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Gujarat: Farmers, Industries Hit Due to COVID-19 Lockdown

Before the textile industry decided to close down amid lockdown of Surat from March 21, the majority of textile dyeing and printing mills were functioning at less than 50% of their capacity.
textile industry gujarat

Representational image. | Image Courtesy: Financial Express

Five days after the first positive case of COVID-19 in Gujarat, the total number of cases has risen to 30 and one person is reported to have died. Five major cities of Gujarat, Ahmedabad, Surat, Vadodara, Rajkot and Gandhinagar, have been completely shut down and borders of the cities have been sealed, restricting any movement in or out of the cities.

The Gujarat government has announced closure of all warehouses except for those storing essential food items and all shops except those selling essential food items, milk and medicines. All modes of public transport including intracity and intercity bus services, auto rickshaws and local trains have been shut down.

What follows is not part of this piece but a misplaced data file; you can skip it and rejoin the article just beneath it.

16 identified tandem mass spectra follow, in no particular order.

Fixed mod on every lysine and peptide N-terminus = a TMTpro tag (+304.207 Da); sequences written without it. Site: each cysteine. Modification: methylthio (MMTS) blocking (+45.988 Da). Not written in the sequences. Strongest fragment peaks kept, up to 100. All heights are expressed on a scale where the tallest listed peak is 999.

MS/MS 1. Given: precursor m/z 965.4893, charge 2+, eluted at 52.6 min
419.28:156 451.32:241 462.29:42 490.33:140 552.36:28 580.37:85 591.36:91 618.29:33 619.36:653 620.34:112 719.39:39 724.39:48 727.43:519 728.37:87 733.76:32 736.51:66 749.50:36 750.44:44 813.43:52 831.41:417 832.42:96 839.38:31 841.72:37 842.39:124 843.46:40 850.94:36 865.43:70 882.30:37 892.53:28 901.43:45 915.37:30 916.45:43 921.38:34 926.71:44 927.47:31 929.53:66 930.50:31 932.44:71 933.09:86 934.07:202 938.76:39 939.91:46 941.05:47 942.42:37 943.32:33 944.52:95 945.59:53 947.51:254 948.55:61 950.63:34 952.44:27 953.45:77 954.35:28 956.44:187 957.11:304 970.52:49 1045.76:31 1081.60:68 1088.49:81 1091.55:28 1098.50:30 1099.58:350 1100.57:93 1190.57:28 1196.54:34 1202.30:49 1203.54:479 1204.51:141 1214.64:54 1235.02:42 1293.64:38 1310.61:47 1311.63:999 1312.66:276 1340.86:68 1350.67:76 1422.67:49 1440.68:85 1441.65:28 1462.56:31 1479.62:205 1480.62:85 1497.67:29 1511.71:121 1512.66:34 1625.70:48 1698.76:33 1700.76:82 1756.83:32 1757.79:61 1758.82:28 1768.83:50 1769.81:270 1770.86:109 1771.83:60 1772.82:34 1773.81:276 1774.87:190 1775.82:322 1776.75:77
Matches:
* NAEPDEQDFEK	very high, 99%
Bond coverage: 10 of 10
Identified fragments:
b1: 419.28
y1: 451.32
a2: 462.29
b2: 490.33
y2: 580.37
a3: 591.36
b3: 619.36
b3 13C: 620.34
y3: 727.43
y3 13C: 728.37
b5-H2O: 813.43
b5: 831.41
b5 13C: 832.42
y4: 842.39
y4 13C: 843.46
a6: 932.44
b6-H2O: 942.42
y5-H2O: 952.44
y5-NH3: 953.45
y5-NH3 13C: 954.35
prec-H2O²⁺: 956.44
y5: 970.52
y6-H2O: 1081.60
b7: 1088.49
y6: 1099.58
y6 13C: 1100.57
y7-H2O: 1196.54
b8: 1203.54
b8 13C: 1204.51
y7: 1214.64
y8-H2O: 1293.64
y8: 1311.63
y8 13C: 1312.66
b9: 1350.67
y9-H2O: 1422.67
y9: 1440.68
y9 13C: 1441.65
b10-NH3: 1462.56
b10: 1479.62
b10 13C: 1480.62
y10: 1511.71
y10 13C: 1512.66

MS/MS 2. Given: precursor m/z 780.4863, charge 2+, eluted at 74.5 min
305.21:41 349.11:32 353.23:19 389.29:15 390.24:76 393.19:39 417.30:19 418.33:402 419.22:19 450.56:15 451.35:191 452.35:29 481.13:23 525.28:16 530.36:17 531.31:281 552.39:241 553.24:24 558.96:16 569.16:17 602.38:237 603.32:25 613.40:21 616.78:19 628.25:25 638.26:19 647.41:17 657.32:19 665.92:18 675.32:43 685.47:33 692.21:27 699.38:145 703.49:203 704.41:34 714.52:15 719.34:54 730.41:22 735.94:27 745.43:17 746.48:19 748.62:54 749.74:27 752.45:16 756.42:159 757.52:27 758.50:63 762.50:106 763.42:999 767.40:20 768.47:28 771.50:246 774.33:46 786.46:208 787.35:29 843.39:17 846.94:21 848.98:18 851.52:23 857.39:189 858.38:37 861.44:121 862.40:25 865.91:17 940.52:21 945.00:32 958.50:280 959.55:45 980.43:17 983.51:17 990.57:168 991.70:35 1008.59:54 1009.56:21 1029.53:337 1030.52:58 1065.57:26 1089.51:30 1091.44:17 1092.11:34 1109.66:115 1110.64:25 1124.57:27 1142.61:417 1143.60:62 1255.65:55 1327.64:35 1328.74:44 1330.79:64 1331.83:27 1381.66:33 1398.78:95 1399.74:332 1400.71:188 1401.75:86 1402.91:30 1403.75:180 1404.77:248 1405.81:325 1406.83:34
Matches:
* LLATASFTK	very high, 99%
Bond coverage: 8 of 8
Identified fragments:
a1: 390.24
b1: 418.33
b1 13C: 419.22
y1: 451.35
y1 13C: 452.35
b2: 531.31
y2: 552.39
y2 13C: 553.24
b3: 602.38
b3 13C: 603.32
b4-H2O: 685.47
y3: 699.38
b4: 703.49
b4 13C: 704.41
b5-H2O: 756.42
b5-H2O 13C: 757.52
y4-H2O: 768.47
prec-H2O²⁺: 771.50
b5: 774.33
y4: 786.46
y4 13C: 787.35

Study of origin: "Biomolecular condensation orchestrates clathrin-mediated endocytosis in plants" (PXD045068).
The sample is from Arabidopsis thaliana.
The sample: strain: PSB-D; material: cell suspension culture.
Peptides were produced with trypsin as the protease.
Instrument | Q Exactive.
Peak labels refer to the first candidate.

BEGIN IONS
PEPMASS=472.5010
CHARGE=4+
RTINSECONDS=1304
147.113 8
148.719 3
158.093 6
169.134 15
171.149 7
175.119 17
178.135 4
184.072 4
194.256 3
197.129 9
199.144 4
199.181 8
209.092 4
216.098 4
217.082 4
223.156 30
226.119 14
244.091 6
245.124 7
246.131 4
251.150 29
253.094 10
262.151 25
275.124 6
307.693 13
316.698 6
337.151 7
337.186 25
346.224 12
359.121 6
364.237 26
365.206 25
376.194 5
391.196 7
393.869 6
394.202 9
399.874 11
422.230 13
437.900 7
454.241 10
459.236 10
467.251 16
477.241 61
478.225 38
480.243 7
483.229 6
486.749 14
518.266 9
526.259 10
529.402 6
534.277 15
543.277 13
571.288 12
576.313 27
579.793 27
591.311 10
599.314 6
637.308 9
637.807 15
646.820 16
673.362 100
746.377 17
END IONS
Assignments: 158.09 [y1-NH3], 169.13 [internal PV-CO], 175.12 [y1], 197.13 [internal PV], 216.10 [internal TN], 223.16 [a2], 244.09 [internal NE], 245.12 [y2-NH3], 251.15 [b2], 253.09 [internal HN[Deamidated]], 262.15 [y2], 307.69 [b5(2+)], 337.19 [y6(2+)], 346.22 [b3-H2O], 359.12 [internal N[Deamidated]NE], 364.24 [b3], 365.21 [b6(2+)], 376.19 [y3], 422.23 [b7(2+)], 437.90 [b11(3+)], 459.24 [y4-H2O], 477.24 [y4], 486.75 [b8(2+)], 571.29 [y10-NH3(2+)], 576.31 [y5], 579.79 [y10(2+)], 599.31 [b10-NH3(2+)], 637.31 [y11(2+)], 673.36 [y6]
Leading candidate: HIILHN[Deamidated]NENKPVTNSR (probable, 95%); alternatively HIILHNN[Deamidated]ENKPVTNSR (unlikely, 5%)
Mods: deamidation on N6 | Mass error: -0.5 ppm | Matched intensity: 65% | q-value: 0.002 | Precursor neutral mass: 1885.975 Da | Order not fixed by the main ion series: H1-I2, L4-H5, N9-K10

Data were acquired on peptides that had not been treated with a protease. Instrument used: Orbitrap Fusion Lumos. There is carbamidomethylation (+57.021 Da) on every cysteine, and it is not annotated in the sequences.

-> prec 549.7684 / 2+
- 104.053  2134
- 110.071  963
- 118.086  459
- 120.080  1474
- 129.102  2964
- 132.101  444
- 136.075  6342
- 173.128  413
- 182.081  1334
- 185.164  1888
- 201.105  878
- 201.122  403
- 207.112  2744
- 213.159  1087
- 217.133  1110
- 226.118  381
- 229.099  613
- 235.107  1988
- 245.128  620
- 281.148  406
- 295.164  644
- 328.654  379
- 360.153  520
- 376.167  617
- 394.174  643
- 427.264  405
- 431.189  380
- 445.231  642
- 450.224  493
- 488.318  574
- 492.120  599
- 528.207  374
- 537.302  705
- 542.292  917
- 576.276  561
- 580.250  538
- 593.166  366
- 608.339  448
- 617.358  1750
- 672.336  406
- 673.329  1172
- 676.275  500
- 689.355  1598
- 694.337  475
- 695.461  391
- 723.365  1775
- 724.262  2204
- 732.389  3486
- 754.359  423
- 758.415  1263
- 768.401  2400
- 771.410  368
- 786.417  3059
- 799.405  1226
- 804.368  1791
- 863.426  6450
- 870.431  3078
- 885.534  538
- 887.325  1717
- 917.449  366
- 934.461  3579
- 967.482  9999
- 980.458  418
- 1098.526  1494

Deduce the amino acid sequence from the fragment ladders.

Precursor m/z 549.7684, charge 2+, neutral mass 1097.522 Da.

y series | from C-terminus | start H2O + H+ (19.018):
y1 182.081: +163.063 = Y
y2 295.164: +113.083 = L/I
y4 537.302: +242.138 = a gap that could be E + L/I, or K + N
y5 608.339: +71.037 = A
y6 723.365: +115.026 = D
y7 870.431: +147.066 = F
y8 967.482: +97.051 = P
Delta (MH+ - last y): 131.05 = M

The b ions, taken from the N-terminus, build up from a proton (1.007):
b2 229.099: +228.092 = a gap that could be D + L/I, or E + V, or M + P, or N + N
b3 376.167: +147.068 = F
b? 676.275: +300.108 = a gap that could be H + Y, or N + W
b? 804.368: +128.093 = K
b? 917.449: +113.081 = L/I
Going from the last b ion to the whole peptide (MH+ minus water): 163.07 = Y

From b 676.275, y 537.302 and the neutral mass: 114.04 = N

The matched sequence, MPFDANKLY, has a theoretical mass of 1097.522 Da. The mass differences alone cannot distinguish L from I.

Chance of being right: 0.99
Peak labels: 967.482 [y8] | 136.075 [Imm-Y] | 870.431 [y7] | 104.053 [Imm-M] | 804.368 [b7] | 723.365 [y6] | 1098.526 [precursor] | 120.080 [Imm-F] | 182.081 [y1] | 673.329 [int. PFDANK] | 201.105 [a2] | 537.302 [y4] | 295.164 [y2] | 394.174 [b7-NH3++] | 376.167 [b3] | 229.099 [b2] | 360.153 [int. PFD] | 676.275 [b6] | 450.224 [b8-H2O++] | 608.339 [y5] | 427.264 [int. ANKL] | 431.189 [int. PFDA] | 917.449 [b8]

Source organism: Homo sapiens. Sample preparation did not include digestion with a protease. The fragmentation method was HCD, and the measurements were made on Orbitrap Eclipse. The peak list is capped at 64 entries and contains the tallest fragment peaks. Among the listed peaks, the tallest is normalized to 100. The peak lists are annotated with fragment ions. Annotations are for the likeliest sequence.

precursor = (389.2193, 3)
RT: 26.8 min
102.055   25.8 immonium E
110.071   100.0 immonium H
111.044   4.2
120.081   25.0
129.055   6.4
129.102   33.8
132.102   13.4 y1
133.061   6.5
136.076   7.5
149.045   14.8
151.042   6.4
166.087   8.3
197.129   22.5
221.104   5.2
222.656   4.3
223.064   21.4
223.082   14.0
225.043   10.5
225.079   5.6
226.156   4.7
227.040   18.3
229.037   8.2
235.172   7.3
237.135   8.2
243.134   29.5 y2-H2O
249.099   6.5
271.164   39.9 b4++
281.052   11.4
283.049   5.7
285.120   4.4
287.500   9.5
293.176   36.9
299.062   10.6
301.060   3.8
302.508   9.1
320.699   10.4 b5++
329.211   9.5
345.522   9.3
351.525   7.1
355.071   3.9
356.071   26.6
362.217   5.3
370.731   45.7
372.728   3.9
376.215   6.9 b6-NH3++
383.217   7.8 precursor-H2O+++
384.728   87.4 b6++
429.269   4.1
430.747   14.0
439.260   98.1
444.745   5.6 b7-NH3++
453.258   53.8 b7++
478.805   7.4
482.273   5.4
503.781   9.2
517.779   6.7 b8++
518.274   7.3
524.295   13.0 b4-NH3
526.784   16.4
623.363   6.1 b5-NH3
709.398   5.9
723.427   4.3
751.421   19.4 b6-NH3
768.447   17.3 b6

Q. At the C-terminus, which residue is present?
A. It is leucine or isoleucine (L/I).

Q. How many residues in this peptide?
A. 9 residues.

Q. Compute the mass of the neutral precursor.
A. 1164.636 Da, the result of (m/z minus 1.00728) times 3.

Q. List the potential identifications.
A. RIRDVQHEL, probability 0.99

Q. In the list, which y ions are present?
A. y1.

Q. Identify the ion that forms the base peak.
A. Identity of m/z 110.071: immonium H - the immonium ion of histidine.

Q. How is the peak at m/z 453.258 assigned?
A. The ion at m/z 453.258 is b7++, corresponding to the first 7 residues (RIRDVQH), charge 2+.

It should be noted, however, that the economy of Gujarat had taken a hit since January this year itself, even before the virus reached India. Manufacturing sectors in Gujarat are dependent on China for both importing raw materials and exporting finished goods. The situation is now intensifying with Europe gripped by the COVID-19 virus.

Jeera, castor oil and wheat

Gujarat is the largest producer and exporter of jeera (cumin seeds) and castor oil in India. In markets of Unjha, a town in Mehsana, Gujarat, which is the primary producer of cumin in the state, prices of cumin were quoted to be Rs 16,000 per quintal in mid-January this year. It went down to Rs 14,500 to Rs 14,600 per quintal in early February this year after the coronavirus outbreak in China.

Noticeably, China is the largest importer of cumin for Gujarat. The farmers say that the situation is more worrying as this year has seen about 30% more crop than other seasons owing to favourable climatic conditions and good monsoons.